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Management Technique for Memory Hierarchies

IP.com Disclosure Number: IPCOM000052470D
Original Publication Date: 1981-Jun-01
Included in the Prior Art Database: 2005-Feb-11
Document File: 3 page(s) / 16K

Publishing Venue

IBM

Related People

May, CM: AUTHOR

Abstract

A memory hierarchy system consists of multiple levels of devices used t store data. The highest level is typically the smallest, fastest, and most expensive (per byte), with size increasing and speed and cost decreasing as one moves down the hierarchy. Examples of memory hierarchies include: cache and main memory in a CPU, main memory and direct-access storage devices (DASDs) (when main memory is used to buffer records retrieved from DASD), random-access memory (RAM) and DASDs of buffered DASD subsystems, and the staging drives and cartridges of the Mass Storage System. (In all the foregoing examples, the higher level of the hierarchy is stated first.)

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Management Technique for Memory Hierarchies

A memory hierarchy system consists of multiple levels of devices used t store data. The highest level is typically the smallest, fastest, and most expensive (per byte), with size increasing and speed and cost decreasing as one moves down the hierarchy. Examples of memory hierarchies include: cache and main memory in a CPU, main memory and direct-access storage devices (DASDs) (when main memory is used to buffer records retrieved from DASD), random-access memory (RAM) and DASDs of buffered DASD subsystems, and the staging drives and cartridges of the Mass Storage System. (In all the foregoing examples, the higher level of the hierarchy is stated first.)

The design of memory hierarchies consists of deciding the devices to use at each level, the amount of storage at each level, and the algorithm by which data is to flow among levels. A commonly-used algorithm for managing data flow is least recently used (LRU). A usual measure of goodness of a memory hierarchy is the miss ratio out of the highest level.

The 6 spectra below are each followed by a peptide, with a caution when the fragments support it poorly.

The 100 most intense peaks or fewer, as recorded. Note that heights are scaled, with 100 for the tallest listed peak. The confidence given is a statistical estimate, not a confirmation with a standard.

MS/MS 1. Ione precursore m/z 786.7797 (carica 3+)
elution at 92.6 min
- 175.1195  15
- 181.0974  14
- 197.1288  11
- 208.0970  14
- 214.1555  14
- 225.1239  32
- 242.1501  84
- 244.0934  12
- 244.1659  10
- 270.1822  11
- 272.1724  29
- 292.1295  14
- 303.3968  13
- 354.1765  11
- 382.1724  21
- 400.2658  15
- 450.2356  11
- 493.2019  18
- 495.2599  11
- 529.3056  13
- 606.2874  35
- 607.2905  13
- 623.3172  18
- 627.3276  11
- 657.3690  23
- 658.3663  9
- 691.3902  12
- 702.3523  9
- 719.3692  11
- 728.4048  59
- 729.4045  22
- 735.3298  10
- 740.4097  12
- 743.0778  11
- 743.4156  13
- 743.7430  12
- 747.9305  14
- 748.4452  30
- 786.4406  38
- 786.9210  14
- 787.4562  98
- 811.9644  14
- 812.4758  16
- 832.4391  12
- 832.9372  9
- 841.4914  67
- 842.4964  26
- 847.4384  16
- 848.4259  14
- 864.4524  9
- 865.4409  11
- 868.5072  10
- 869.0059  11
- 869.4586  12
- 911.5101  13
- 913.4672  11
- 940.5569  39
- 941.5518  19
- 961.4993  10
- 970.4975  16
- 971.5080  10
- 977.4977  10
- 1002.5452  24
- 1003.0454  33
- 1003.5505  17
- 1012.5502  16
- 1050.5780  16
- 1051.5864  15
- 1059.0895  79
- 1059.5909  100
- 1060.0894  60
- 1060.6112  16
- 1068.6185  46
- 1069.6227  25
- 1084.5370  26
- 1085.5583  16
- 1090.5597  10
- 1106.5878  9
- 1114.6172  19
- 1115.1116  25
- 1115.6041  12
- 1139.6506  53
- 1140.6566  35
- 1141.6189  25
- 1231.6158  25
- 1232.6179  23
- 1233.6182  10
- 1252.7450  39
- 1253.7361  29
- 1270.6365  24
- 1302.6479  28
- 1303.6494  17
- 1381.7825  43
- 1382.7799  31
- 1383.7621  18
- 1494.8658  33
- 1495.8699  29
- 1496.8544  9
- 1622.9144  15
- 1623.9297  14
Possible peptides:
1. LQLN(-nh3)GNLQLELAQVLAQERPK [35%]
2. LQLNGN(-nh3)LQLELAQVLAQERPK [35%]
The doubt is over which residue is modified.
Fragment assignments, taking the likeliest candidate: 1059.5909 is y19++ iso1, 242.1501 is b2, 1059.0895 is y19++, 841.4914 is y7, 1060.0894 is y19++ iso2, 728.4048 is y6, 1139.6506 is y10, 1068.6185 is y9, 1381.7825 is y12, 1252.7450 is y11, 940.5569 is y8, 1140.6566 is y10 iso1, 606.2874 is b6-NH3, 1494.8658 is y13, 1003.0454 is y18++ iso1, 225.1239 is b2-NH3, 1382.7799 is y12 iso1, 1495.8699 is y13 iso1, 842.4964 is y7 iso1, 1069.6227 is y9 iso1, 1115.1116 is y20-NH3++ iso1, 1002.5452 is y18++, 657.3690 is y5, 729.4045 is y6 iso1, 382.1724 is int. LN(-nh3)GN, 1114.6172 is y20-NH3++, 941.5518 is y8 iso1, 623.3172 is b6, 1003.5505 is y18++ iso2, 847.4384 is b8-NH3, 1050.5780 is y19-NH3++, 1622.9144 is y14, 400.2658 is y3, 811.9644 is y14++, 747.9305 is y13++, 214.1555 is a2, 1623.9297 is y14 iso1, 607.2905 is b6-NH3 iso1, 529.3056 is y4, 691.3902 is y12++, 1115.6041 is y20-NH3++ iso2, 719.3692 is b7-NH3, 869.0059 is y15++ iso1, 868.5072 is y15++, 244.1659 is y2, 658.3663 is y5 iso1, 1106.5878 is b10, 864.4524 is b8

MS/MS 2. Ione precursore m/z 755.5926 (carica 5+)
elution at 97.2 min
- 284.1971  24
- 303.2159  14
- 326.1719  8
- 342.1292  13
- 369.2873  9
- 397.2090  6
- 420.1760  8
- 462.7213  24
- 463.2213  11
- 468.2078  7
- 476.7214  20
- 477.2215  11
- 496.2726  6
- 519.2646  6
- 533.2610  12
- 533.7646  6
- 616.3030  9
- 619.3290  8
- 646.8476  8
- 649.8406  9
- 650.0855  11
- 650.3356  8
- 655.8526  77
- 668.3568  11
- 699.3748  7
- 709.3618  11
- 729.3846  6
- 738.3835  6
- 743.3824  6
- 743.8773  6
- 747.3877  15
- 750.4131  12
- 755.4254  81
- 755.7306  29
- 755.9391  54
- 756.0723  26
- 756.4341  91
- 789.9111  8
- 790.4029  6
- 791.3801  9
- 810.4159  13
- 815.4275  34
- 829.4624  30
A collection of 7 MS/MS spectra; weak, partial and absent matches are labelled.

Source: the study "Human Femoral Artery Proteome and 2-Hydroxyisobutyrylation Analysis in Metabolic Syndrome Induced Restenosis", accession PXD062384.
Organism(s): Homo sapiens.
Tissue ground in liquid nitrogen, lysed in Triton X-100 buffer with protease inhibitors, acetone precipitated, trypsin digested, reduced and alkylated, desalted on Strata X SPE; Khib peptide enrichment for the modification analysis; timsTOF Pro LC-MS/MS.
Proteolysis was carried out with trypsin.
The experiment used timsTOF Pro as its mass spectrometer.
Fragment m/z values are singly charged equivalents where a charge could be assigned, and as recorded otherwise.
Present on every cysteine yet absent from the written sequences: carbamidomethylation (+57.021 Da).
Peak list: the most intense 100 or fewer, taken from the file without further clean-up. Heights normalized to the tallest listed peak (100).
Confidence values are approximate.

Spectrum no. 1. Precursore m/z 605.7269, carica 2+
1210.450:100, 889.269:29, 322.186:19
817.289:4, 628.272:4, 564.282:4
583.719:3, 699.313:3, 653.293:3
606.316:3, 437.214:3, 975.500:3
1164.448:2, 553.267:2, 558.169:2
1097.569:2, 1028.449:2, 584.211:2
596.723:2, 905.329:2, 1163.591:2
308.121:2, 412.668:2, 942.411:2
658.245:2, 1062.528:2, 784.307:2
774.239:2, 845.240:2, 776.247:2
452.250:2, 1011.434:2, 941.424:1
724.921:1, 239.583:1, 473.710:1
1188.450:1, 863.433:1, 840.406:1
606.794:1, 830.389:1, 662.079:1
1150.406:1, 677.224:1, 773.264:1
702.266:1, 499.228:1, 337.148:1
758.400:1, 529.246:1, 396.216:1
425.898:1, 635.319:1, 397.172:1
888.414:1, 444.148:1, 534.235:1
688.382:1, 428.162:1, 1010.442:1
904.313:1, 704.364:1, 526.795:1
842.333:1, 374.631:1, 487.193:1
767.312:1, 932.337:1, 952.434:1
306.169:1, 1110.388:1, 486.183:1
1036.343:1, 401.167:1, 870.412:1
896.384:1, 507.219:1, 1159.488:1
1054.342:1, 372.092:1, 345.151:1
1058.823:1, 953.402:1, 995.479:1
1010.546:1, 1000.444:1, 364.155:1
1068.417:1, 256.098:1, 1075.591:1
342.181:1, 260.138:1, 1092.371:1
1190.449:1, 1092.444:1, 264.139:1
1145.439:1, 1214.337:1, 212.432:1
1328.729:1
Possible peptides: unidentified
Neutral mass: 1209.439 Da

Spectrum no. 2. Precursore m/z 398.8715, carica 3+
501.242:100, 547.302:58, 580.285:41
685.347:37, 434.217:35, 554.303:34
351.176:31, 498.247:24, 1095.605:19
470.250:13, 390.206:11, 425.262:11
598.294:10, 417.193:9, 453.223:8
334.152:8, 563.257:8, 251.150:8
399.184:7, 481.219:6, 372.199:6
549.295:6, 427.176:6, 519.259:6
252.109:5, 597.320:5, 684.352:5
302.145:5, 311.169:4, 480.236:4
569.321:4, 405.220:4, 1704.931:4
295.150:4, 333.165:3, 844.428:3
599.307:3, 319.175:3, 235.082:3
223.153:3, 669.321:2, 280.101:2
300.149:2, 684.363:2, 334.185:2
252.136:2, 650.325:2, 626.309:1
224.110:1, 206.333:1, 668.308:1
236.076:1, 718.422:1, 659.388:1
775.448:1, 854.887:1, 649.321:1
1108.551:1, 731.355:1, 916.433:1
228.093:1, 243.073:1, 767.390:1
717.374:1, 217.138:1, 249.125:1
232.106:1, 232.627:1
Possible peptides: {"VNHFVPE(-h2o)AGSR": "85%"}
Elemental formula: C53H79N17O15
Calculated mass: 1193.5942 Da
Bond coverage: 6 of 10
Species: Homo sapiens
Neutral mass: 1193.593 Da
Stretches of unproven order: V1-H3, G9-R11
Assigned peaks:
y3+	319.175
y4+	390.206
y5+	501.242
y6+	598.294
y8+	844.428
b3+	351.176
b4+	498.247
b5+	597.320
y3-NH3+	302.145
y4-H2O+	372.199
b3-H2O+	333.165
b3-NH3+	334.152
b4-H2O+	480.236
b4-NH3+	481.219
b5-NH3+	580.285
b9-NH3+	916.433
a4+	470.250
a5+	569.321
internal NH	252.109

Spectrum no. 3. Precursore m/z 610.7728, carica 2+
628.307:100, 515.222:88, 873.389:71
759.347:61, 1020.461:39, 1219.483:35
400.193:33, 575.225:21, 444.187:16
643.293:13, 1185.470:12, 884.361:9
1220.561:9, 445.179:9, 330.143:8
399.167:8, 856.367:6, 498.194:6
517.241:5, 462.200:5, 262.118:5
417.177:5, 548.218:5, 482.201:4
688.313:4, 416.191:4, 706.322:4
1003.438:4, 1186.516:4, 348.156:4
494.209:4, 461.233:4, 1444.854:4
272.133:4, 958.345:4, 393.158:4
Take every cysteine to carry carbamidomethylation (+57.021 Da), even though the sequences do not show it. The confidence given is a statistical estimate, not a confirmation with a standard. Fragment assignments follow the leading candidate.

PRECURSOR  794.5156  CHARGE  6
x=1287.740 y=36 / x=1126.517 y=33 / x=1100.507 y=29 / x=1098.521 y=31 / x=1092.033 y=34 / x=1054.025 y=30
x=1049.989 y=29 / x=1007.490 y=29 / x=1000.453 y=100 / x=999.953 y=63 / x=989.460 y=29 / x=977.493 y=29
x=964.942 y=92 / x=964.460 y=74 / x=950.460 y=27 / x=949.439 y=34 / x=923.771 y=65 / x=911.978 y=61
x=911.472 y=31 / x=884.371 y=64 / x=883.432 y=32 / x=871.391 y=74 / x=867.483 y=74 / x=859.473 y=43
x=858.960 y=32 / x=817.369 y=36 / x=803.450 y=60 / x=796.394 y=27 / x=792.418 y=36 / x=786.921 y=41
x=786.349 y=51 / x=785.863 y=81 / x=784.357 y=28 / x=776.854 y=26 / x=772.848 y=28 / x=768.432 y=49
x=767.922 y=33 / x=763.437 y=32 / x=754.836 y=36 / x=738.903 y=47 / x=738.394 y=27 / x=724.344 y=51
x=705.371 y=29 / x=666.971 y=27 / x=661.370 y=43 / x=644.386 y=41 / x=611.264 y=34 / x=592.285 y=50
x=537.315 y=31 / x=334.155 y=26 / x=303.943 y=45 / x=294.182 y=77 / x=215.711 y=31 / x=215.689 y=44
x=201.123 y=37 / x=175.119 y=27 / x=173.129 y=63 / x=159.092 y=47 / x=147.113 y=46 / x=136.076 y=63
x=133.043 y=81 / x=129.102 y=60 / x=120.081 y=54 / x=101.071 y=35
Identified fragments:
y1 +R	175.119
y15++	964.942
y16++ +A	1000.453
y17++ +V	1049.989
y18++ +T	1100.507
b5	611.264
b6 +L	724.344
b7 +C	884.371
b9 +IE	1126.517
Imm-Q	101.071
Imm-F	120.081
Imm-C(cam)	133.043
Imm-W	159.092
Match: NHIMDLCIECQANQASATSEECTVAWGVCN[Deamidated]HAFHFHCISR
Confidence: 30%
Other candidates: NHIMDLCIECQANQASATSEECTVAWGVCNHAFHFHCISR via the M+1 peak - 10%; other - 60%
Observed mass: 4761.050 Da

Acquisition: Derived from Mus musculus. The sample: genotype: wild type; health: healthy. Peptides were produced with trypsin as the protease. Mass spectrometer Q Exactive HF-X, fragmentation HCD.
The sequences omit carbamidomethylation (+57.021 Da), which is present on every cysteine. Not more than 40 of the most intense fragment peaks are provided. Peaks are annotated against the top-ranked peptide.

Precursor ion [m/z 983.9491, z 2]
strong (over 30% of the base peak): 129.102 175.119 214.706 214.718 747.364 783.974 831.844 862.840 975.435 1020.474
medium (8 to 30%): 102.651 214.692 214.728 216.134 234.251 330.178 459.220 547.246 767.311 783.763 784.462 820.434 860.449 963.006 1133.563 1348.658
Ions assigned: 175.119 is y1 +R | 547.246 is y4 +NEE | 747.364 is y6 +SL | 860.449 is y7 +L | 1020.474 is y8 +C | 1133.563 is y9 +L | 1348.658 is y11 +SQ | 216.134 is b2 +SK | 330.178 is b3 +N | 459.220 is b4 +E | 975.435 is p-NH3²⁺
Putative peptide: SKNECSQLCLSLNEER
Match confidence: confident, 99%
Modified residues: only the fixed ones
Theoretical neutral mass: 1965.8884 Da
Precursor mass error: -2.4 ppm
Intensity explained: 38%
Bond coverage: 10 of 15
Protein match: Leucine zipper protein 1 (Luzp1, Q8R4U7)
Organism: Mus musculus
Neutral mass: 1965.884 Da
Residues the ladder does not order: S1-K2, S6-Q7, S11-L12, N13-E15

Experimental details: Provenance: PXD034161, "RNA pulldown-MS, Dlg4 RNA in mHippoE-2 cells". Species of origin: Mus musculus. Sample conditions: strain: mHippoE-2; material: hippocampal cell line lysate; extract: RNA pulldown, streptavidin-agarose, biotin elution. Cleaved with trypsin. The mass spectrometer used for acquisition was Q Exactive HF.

All else being equal, the performance of a memory hierarchy is profoundly affected by the characteristics of the stream of references presented to it (e.g., by the sequence of main memory addresses, for the cache/main memory hierarchy). It is relatively easy to design an algorithm for managing data flow that will perform well (i.e., yield low miss ratio) for one kind of reference stream and yet perform badly for another. For example, LRU performs well for reference streams with a high degree of locality, but badly for reference streams with a high degree of sequentiality.

In practice, reference streams generally have characteristics which are:

- a composite of those of simpler reference streams (e.g.,

a mix of sequential references with references that are

local and/or random),

- not knowable a priori, and

- changing over time.

Thus, it would be extremely desirable to have a memory management technique that could determine dynamically how each data element is being accessed and could manage that element accordingly. The technique described below does just that.

For the sake of simplicity, the remainder of the discussion deals with a two- level memory hierarchy. The data element that flows between the two levels is called a record. For concreteness, the algorithm will be described in terms of a memory hierarchy consisting of main memory and DASDs, with the main memory used to store DASD records. However, it should be kept in mind that the ideas presented apply to any memory hierarchy system.

If one wants to determine a record's access characteriastics dynamically, an easy way to do so is to ensure that the record stays in memory for some period of time, during which its behavior is "watched". After this trial period has elapsed, the record is dealt with according to its observed behavior.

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In the present system, this trial period is provided by dividing the main memory into two s...